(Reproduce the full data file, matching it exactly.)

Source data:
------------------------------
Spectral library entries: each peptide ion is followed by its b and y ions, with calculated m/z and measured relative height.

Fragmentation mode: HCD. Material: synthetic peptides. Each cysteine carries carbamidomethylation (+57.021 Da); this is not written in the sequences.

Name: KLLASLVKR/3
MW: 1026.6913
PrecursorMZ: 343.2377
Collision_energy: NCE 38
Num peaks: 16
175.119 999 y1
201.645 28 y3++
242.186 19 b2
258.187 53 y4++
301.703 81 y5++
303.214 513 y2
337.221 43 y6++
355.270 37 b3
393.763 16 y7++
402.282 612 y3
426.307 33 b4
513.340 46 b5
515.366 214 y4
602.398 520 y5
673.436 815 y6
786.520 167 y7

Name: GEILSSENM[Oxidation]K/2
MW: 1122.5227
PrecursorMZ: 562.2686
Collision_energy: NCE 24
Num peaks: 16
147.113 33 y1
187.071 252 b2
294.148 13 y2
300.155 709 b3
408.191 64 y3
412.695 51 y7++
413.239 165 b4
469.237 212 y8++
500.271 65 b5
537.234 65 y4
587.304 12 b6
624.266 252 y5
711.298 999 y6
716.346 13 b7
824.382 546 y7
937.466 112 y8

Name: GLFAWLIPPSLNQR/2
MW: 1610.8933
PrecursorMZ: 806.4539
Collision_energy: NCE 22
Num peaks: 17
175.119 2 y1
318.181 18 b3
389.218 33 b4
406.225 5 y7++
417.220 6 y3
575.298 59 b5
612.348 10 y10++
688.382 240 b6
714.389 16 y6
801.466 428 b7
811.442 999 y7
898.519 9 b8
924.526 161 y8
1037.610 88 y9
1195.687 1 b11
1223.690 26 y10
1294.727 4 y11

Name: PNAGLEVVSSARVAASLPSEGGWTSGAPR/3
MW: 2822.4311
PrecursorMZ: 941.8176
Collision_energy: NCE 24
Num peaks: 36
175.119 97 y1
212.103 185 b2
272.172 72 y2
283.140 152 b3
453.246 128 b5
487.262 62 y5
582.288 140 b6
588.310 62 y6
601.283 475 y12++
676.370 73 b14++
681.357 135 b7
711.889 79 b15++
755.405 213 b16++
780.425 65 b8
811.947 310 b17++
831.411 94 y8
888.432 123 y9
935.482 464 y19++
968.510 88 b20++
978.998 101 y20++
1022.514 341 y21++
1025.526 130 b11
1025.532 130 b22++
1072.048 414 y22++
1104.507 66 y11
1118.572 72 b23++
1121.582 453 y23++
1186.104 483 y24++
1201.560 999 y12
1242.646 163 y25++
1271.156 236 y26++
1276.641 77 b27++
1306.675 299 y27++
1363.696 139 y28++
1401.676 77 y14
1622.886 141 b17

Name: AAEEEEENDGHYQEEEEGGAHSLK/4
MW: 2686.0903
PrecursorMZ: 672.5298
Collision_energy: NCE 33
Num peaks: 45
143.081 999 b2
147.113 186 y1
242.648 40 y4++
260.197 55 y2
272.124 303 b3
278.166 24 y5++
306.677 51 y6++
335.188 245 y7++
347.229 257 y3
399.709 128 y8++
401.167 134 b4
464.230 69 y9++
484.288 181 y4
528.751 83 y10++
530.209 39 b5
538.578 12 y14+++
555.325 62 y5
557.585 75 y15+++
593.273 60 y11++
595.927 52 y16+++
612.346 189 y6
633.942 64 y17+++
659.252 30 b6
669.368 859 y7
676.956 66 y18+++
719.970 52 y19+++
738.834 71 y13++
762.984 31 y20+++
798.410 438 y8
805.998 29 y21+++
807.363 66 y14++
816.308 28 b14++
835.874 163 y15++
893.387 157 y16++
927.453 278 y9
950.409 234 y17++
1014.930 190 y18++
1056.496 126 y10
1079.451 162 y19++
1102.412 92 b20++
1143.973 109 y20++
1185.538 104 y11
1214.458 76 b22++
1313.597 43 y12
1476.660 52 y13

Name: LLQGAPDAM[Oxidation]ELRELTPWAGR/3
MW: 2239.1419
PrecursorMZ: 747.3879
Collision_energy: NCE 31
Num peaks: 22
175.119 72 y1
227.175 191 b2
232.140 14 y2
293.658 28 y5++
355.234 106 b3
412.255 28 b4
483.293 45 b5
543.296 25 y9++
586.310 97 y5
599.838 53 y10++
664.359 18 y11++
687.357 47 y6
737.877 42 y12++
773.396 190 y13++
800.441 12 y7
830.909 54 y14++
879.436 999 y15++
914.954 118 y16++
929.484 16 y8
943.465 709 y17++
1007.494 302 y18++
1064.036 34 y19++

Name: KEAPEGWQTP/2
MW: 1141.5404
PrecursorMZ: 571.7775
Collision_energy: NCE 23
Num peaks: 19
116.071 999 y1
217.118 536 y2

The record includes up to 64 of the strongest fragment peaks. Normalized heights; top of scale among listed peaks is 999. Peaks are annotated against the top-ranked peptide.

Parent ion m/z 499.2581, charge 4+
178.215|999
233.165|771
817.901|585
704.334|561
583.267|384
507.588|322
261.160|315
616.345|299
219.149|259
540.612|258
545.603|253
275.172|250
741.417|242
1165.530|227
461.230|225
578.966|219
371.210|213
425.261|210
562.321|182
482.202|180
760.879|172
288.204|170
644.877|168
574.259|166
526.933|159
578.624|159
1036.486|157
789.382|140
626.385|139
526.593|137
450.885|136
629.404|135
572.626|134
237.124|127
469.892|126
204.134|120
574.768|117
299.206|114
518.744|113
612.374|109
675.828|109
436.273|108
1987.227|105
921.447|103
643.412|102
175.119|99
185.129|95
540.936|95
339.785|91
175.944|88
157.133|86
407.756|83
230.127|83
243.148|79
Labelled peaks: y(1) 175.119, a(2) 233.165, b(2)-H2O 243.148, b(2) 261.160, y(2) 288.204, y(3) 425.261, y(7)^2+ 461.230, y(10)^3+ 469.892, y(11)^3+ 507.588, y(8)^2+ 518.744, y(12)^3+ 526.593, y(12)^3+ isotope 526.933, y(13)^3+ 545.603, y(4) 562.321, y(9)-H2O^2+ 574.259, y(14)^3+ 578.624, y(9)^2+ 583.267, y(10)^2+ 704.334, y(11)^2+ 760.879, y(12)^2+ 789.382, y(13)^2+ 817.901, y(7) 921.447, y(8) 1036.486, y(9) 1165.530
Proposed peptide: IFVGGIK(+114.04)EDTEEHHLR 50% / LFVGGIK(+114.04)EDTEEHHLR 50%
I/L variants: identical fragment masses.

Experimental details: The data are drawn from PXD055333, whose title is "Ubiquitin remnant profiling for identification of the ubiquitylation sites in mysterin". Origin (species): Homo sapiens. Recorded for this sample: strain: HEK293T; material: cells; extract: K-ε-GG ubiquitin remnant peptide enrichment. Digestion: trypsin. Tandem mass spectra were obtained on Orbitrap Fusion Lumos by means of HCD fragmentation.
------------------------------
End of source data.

Spectral library entries: each peptide ion is followed by its b and y ions, with calculated m/z and measured relative height.

Fragmentation mode: HCD. Material: synthetic peptides. Each cysteine carries carbamidomethylation (+57.021 Da); this is not written in the sequences.

Name: KLLASLVKR/3
MW: 1026.6913
PrecursorMZ: 343.2377
Collision_energy: NCE 38
Num peaks: 16
175.119 999 y1
201.645 28 y3++
242.186 19 b2
258.187 53 y4++
301.703 81 y5++
303.214 513 y2
337.221 43 y6++
355.270 37 b3
393.763 16 y7++
402.282 612 y3
426.307 33 b4
513.340 46 b5
515.366 214 y4
602.398 520 y5
673.436 815 y6
786.520 167 y7

Name: GEILSSENM[Oxidation]K/2
MW: 1122.5227
PrecursorMZ: 562.2686
Collision_energy: NCE 24
Num peaks: 16
147.113 33 y1
187.071 252 b2
294.148 13 y2
300.155 709 b3
408.191 64 y3
412.695 51 y7++
413.239 165 b4
469.237 212 y8++
500.271 65 b5
537.234 65 y4
587.304 12 b6
624.266 252 y5
711.298 999 y6
716.346 13 b7
824.382 546 y7
937.466 112 y8

Name: GLFAWLIPPSLNQR/2
MW: 1610.8933
PrecursorMZ: 806.4539
Collision_energy: NCE 22
Num peaks: 17
175.119 2 y1
318.181 18 b3
389.218 33 b4
406.225 5 y7++
417.220 6 y3
575.298 59 b5
612.348 10 y10++
688.382 240 b6
714.389 16 y6
801.466 428 b7
811.442 999 y7
898.519 9 b8
924.526 161 y8
1037.610 88 y9
1195.687 1 b11
1223.690 26 y10
1294.727 4 y11

Name: PNAGLEVVSSARVAASLPSEGGWTSGAPR/3
MW: 2822.4311
PrecursorMZ: 941.8176
Collision_energy: NCE 24
Num peaks: 36
175.119 97 y1
212.103 185 b2
272.172 72 y2
283.140 152 b3
453.246 128 b5
487.262 62 y5
582.288 140 b6
588.310 62 y6
601.283 475 y12++
676.370 73 b14++
681.357 135 b7
711.889 79 b15++
755.405 213 b16++
780.425 65 b8
811.947 310 b17++
831.411 94 y8
888.432 123 y9
935.482 464 y19++
968.510 88 b20++
978.998 101 y20++
1022.514 341 y21++
1025.526 130 b11
1025.532 130 b22++
1072.048 414 y22++
1104.507 66 y11
1118.572 72 b23++
1121.582 453 y23++
1186.104 483 y24++
1201.560 999 y12
1242.646 163 y25++
1271.156 236 y26++
1276.641 77 b27++
1306.675 299 y27++
1363.696 139 y28++
1401.676 77 y14
1622.886 141 b17

Name: AAEEEEENDGHYQEEEEGGAHSLK/4
MW: 2686.0903
PrecursorMZ: 672.5298
Collision_energy: NCE 33
Num peaks: 45
143.081 999 b2
147.113 186 y1
242.648 40 y4++
260.197 55 y2
272.124 303 b3
278.166 24 y5++
306.677 51 y6++
335.188 245 y7++
347.229 257 y3
399.709 128 y8++
401.167 134 b4
464.230 69 y9++
484.288 181 y4
528.751 83 y10++
530.209 39 b5
538.578 12 y14+++
555.325 62 y5
557.585 75 y15+++
593.273 60 y11++
595.927 52 y16+++
612.346 189 y6
633.942 64 y17+++
659.252 30 b6
669.368 859 y7
676.956 66 y18+++
719.970 52 y19+++
738.834 71 y13++
762.984 31 y20+++
798.410 438 y8
805.998 29 y21+++
807.363 66 y14++
816.308 28 b14++
835.874 163 y15++
893.387 157 y16++
927.453 278 y9
950.409 234 y17++
1014.930 190 y18++
1056.496 126 y10
1079.451 162 y19++
1102.412 92 b20++
1143.973 109 y20++
1185.538 104 y11
1214.458 76 b22++
1313.597 43 y12
1476.660 52 y13

Name: LLQGAPDAM[Oxidation]ELRELTPWAGR/3
MW: 2239.1419
PrecursorMZ: 747.3879
Collision_energy: NCE 31
Num peaks: 22
175.119 72 y1
227.175 191 b2
232.140 14 y2
293.658 28 y5++
355.234 106 b3
412.255 28 b4
483.293 45 b5
543.296 25 y9++
586.310 97 y5
599.838 53 y10++
664.359 18 y11++
687.357 47 y6
737.877 42 y12++
773.396 190 y13++
800.441 12 y7
830.909 54 y14++
879.436 999 y15++
914.954 118 y16++
929.484 16 y8
943.465 709 y17++
1007.494 302 y18++
1064.036 34 y19++

Name: KEAPEGWQTP/2
MW: 1141.5404
PrecursorMZ: 571.7775
Collision_energy: NCE 23
Num peaks: 19
116.071 999 y1
217.118 536 y2

The record includes up to 64 of the strongest fragment peaks. Normalized heights; top of scale among listed peaks is 999. Peaks are annotated against the top-ranked peptide.

Parent ion m/z 499.2581, charge 4+
178.215|999
233.165|771
817.901|585
704.334|561
583.267|384
507.588|322
261.160|315
616.345|299
219.149|259
540.612|258
545.603|253
275.172|250
741.417|242
1165.530|227
461.230|225
578.966|219
371.210|213
425.261|210
562.321|182
482.202|180
760.879|172
288.204|170
644.877|168
574.259|166
526.933|159
578.624|159
1036.486|157
789.382|140
626.385|139
526.593|137
450.885|136
629.404|135
572.626|134
237.124|127
469.892|126
204.134|120
574.768|117
299.206|114
518.744|113
612.374|109
675.828|109
436.273|108
1987.227|105
921.447|103
643.412|102
175.119|99
185.129|95
540.936|95
339.785|91
175.944|88
157.133|86
407.756|83
230.127|83
243.148|79
Labelled peaks: y(1) 175.119, a(2) 233.165, b(2)-H2O 243.148, b(2) 261.160, y(2) 288.204, y(3) 425.261, y(7)^2+ 461.230, y(10)^3+ 469.892, y(11)^3+ 507.588, y(8)^2+ 518.744, y(12)^3+ 526.593, y(12)^3+ isotope 526.933, y(13)^3+ 545.603, y(4) 562.321, y(9)-H2O^2+ 574.259, y(14)^3+ 578.624, y(9)^2+ 583.267, y(10)^2+ 704.334, y(11)^2+ 760.879, y(12)^2+ 789.382, y(13)^2+ 817.901, y(7) 921.447, y(8) 1036.486, y(9) 1165.530
Proposed peptide: IFVGGIK(+114.04)EDTEEHHLR 50% / LFVGGIK(+114.04)EDTEEHHLR 50%
I/L variants: identical fragment masses.

Experimental details: The data are drawn from PXD055333, whose title is "Ubiquitin remnant profiling for identification of the ubiquitylation sites in mysterin". Origin (species): Homo sapiens. Recorded for this sample: strain: HEK293T; material: cells; extract: K-ε-GG ubiquitin remnant peptide enrichment. Digestion: trypsin. Tandem mass spectra were obtained on Orbitrap Fusion Lumos by means of HCD fragmentation.